Seek technical assistance from HUD to develop a comprehensive affordable housing strategy and to redesign programs in anticipation of an influx of Harvey recovery funding; the city’s Harvey recovery czar, Marvin Odum, said last week that HUD has agreed to grant Houston’s request for this expertise and support.
Read: City asks HUD to drop housing discrimination case
Turner thanked HUD for recognizing that the city has efforts underway that could address some of the agency’s criticisms, such as the so-called Voucher Mobility Program. He also pointed to the help that HUD’s support would provide in both the Harvey recovery and the city’s future housing efforts.
"We are not looking to bounce back from Harvey, but to bounce forward to a more just and more resilient city – a city of complete communities where all residents can find quality homes in neighborhoods with the economic and educational opportunities necessary to build a successful life," the mayor said.
Housing advocates blasted the agreement, however.
Washington, D.C.-based attorney Michael Allen, who represents the Texas Low Income Housing Information Service, an Austin-based advocacy group that urged HUD last fall to take a hard line on Houston’s alleged violations, called it “a complete sham.”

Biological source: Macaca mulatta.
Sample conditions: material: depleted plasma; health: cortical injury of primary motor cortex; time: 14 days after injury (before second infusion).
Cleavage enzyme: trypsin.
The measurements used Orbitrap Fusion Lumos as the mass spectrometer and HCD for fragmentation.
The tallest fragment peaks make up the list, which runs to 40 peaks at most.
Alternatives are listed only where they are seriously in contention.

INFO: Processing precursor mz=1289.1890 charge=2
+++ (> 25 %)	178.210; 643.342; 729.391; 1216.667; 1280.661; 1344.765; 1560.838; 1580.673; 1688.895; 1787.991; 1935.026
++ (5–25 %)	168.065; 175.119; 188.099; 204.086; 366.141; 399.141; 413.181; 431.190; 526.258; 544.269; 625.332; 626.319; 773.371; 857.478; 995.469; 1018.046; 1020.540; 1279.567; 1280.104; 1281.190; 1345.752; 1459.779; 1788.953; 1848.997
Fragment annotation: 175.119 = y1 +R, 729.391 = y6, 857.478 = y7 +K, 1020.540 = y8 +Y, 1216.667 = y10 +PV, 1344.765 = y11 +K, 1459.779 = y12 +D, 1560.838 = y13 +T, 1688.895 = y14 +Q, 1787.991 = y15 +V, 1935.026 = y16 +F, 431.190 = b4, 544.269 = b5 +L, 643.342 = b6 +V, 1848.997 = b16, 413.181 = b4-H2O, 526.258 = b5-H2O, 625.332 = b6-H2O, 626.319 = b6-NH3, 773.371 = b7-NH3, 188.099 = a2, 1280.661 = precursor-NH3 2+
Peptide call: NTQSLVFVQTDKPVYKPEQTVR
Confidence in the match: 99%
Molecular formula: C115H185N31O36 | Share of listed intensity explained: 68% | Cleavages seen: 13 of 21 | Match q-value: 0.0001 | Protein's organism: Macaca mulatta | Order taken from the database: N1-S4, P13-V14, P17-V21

“It’s entirely weak,” he said. “I’d even go one step further and say I think it dishonors the very principles of the Fair Housing Act.”
The agreement obligates the city to, essentially, do nothing, Allen said, and does not address the Fountain View proposal. The document merely suggests that forwarding deals similar to the Fountain View one to council would be “a good idea,” he said, but does not mandate it.
The agreement commits the city to make “a priority” of advancing projects “in high-opportunity areas like District G” to council but does not prevent the city from also targeting investments in “historically disadvantaged” areas.
“Housing vouchers in high-opportunity areas, that’s a good idea, but there’s nothing enforceable here,” Allen said. “And the reference to helping people made homeless by Harvey — Harvey hadn’t even happened when the HUD found the city in violation, so that remedy doesn’t even line up logically.”
Betsy Julian, a former HUD assistant secretary for fair housing, called the agreement “outrageous” and said it is difficult to square HUD’s serious original findings with an agreement that, at a minimum, does not require the city to go through with the Fountain View project.
“This doesn’t address the fundamental Title VI findings this is supposed to be resolving,” Julian said. “I am not one who throws compliments to HUD around casually, but that original Title VI finding was a very powerful and convincing document, so I’m a little appalled that the government would enter into a compliance agreement that doesn’t address those issues at all.”